Back in January, The Athletic’s valuation was between $500 million to $1 billion, according to PrivCo data posted by Crunchbase. There were informal talks about a sale at $500 million before the pandemic, a person with knowledge of those discussions told Front Office Sports.
When asked about those preliminary sale discussions, a spokesperson said officials at The Athletic “don’t comment on speculation around purchase offers.”
“If they are going for another round of funding, that just ultimately makes it more difficult on the exit side because your valuation has to go up,” said Aron Pilhofer, an associate professor and the James B. Steele Chair in Journalism Innovation at Temple University. “I don’t know who is going to buy The Athletic at that price. Maybe they are gunning for some kind of a sale and that could be some kind of a sale, but I just don’t know who is going to buy them.”
The likely suitors, especially given the current news media environment, are limited.
ESPN recently had its largest layoff in its history, a result of Walt Disney Co. taking a hit in its theme park business due to the coronavirus, cord cutting, and preparing for pricy rights negotiations with the NFL and other leagues.
There are some other familiar names when it comes to those experts see as candidates to purchase The Athletic:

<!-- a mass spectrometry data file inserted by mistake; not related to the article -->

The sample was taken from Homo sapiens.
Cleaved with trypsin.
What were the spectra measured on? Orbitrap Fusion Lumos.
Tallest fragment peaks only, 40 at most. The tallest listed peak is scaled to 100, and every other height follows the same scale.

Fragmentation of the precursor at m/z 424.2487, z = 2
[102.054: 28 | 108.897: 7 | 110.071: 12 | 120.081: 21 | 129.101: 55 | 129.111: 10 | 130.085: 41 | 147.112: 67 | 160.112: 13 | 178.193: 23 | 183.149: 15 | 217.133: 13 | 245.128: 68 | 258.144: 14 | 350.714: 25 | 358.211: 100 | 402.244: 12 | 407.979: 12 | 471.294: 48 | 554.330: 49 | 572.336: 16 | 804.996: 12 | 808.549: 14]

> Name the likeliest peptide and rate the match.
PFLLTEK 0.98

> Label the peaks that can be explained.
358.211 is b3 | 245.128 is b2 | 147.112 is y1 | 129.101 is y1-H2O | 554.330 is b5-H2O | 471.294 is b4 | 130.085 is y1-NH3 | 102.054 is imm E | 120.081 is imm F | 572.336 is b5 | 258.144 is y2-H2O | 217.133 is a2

Fox Sports: It hired longtime ESPN executive Kevin Jackson to boost its digital editorial content after a pivot to video cratered site traffic. Minus its regional sports networks, there could be an opportunity for Fox Sports to use The Athletic’s reach to compete with ESPN.
Sinclair: The company completed its acquisition of Fox Sports RSNs a year ago and has hired Melissa M. Geisler, the former national managing editor at The Athletic, among others, to bolster its content. But Sinclair wrote off a $4.2 billion loss last quarter as revenues plummeted at its RSNs. It is currently in the middle of carriage negotiations minus RSN veterans Billy Chambers and Jeff Krolik, who left the company in 2020.
Comcast: The parent of NBC Sports doesn’t have the local footprint that The Athletic has in as many markets, and could fit with its Peacock and NBC Sports Network Premier League coverage. Comcast Ventures has invested in The Athletic, according to Crunchbase.
A betting or DFS company: If 2020 has shown anything, it’s that sports betting and daily fantasy companies like DraftKings, FanDuel and BetMGM are eager to make deals. The information provided by The Athletic’s journalists could prove valuable.
An initial public offering doesn’t seem to be likely, at least in the near term. That route would take several months and would include disclosing The Athletic’s financials. The Athletic hasn’t publicly talked much about its books, although Mather told Bloomberg in July 2019 that the site averaged $64 per subscriber after it hit the 500,000 subscriber mark.
“I think it’s a terrific publication and I hope they make it,” Pilhofer said. “At the time when you’re talking about a staff of the size that they had, but if you do the math, $64 average revenue per subscriber, you’re still bleeding money. That was at a point when it had a half a million subs. They’re still bleeding money now.”